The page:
May 5 - and the trip back to Tangier was harmless. We were prepared to battle for our seats on the first leg to Casablanca but the compartment was mostly empty so we were able to stretch out. Likewise the high speed train to Tangier - lots of seats to choose from. All the connections allowed us enough time to appreciate the wonderful new train stations. The little pink stone station that I remember in Marrakech is still standing along side the massive new one. Arriving at the ferry terminal in Tangier we got tickets for the next fast ferry which left in 30 minutes so we relaxed in what we thought was the waiting area. A fellow borrowed my pen so he could fill out his immigration form and then he started saying what sounded kind of urgent. Next thing he is running out the door - oops, we were in the wrong area! So at 10 minutes to 2 we are standing in a long barely moving line for the 2pm sailing. No one seemed particularly worried though. Must be Moroccan time! Eventually we got through the immigration line and then a long, quick walk to the ferry -
I think we were the last ones on - and it left only 45 minutes late. Four days earlier the Strait of Gibraltar had been very rough and it took an hour for the crossing but today we actually crossed in the advertised 35 minutes.
We stayed only one night in the town of Tarifa - the southernmost point of Continental Europe - and the closest point to North Africa. There is a one hour time difference between Spain and Morocco and we still can’t figure out why the clocks jumped 2 hours ahead when we did a re-set on the electronics. The old town of Tarifa is narrow winding streets with white buildings and blue/yellow trim (which perfectly describes the Hostal Africa). When researching for this trip, much is said about the Pueblo Blancos (or white towns) in the hills of Andalusia - so far, EVERY town in the south has been white! Having existed on train food (sandwiches) all day, we went out to a “proper” sit down dinner at Silos. Fabulous!!!!!! Especially the basil sorbet to finish!
Tarifa is a kite surfing mecca (as evidenced by all the kite surfing schools and “surf style” clothing
shops) - it is generally quite windy and there are 10 kms of beach to play on. On our way out of town we counted more than 50 kites in the air and increasing by the minute.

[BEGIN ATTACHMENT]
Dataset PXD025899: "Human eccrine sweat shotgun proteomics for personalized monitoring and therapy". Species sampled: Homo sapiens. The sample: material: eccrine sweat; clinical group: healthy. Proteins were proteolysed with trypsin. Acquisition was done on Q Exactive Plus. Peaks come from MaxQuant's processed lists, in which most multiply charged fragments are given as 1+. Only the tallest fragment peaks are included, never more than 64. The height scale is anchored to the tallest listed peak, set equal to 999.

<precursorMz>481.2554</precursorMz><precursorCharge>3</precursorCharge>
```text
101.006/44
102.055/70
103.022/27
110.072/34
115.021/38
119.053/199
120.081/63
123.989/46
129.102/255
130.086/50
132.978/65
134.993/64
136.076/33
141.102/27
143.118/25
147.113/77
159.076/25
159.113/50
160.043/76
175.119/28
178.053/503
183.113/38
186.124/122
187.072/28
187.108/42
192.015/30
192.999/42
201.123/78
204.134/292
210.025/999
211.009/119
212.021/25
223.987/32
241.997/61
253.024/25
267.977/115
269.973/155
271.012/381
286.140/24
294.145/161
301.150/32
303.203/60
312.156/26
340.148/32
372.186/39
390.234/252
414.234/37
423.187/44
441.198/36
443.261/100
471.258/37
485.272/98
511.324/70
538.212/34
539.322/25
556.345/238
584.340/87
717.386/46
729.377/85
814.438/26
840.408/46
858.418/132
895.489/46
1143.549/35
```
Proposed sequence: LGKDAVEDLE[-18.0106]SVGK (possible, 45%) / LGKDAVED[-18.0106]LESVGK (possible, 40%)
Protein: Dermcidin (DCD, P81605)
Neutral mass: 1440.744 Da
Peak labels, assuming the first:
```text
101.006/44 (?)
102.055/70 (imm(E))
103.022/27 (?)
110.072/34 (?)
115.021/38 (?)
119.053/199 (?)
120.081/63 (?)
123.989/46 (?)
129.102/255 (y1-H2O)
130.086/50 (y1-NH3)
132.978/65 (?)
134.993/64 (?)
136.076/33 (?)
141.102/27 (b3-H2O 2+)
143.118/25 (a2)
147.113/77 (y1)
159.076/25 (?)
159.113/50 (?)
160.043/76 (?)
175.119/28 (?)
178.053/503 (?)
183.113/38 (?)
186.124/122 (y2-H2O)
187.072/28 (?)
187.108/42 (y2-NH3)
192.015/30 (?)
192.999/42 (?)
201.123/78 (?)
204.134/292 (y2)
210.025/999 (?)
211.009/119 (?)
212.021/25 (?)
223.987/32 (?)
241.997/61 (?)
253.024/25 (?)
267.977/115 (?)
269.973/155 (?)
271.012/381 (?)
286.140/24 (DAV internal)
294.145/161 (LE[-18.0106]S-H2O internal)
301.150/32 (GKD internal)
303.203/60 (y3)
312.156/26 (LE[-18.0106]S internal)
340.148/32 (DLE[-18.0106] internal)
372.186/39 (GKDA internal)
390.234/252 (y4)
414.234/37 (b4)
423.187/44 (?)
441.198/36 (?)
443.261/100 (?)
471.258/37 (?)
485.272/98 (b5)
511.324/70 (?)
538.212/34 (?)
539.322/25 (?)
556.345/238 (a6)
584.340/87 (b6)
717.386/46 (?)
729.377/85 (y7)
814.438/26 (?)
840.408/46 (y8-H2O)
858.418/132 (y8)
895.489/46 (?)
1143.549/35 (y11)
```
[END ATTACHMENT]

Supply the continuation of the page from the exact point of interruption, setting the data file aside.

A 1.5 hour uneventful bus ride (except for the guy who really needed to pee, so the driver obligingly pulled over for him) we arrived in Cadiz (pronounced caa dee with equal emphasis on both syllables) on the Atlantic coast. We have an apartment here for four nights and hopefully the weather will cooperate so we can get some beach time but is a pretty chilly wind that is blowing off the ocean. First stop was the supermarket where we got basics like coffee, bread, tomatoes, beer and laundry soap and then it was back to the apartment to do a much needed load of laundry. At least there is a drier here too - unlike Granada where we strung our laundry on the terrace or Marrakech where we just hung it around the room after a pathetic job of hand-washing.
Considered the oldest inhabited city in Europe, Cadiz has a very chequered history - from the Phoenicians (hailing from what
is now Syria, Lebanon and northern Israel) 3000 years ago, to the Romans, Moslems, Christians - with miscellaneous Visgoths and everyone else thrown in the mix. Christopher Columbus sailed from the port on his 2nd and 4th voyages and the golden age for the city was during the 18th century when it enjoyed 75% of Spanish trade with the New World. We went on a free walking tour with Cadizfornia Tours and learned so much - the old cathedral was originally a mosque, but just sticking a cross on it made it Christian; it now houses a black Jesus who survived the war and Franco; the new Santa Cruz cathedral was started in 1722 with white marble, then sandstone and finally completed in 1838 with white marble reflecting the fortunes of the city and its importance as a trading port; the earthquake in 1755 that destroyed much of Lisbon, Portugal also sent a tsunami through the streets of Cadiz - this wall of water was supposedly “stopped” by a Madonna who was placed on the street; The Spanish consider Sir Francis Drake to be a pirate; parts of the James Bond movie Die Another Day were filmed at La Caleta